Liddell and Scott's Greek-English Lexicon is printed in three editions: abriged, intermediate, and complete--otherwise known as the 'little Liddell', 'middle Liddell', and the 'Great Scott'. The first two of these cognomina are orthophemistically descriptive (the i in Liddell is short; the name's trochaic), and the last is a Classics student's first impression of this great book.

Don't waste your time with any other Greek-English dictionary. The abriged version is fine for most students' needs. The intermediate offers more dialect varients and etymology, but by the time Greek word origins and variations are needed, the Classicist should acquire the full Lexicon. Liddell and Scott was compiled in the 19th century, and often exhibits its Victorian tendencies with frustrating obliqueness. Some words then considered too naughty for rendering into English are glossed in Latin ('What's a membrum viri?'). The ninth edition of the book, published in 1996, supplements some definitions but for better or worse leaves intact most of the roundabout 19th C English (quoth today's budding Hellenist: "Greek, Latin, German, French, and Italian aren't enough; I have to learn English, too?).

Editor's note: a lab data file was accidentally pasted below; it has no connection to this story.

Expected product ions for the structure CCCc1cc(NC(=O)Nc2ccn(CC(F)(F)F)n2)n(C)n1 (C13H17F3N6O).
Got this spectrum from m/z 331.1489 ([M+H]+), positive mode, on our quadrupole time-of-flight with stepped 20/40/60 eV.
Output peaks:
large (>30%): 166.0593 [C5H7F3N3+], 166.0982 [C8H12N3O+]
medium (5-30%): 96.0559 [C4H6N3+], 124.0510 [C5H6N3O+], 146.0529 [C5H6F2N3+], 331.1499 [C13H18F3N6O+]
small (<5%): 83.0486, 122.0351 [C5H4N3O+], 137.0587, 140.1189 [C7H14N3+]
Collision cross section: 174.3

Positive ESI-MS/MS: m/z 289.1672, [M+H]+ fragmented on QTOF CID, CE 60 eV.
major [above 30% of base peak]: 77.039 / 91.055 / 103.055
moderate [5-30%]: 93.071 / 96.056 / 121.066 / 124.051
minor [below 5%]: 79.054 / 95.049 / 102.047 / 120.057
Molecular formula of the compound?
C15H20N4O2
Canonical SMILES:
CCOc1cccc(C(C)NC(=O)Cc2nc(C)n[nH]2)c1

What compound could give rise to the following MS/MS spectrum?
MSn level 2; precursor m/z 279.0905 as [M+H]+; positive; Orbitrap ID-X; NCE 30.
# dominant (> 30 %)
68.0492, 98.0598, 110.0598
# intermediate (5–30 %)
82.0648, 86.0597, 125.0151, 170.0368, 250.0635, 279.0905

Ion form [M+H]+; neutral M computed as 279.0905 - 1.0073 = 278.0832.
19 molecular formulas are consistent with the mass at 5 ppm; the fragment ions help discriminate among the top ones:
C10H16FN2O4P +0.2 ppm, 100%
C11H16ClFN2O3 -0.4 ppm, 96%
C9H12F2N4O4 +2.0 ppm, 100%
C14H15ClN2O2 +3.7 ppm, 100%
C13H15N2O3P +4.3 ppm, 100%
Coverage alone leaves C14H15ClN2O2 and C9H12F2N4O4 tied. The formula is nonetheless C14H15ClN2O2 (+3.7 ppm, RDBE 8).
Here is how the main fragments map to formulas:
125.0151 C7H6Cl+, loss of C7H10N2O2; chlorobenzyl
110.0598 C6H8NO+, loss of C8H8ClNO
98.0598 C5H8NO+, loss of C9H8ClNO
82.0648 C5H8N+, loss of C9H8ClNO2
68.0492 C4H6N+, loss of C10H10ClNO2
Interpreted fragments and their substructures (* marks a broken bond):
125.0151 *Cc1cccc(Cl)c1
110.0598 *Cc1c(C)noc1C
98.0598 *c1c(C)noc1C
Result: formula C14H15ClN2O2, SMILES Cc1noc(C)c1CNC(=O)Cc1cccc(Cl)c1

Editor Henry Liddell was the father of Alice Liddell, a name familiar to fans of Lewis Carroll as the young model for Alice in Wonderland.